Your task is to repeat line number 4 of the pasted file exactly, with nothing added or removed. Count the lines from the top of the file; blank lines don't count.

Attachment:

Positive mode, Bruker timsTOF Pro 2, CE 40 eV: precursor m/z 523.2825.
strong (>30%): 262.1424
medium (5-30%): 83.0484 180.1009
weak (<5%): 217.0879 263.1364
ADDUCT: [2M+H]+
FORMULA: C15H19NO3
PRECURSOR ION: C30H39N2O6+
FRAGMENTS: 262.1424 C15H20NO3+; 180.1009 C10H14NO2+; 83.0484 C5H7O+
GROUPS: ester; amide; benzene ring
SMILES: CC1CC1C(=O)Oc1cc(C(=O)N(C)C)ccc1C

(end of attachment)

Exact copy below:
weak (<5%): 217.0879 263.1364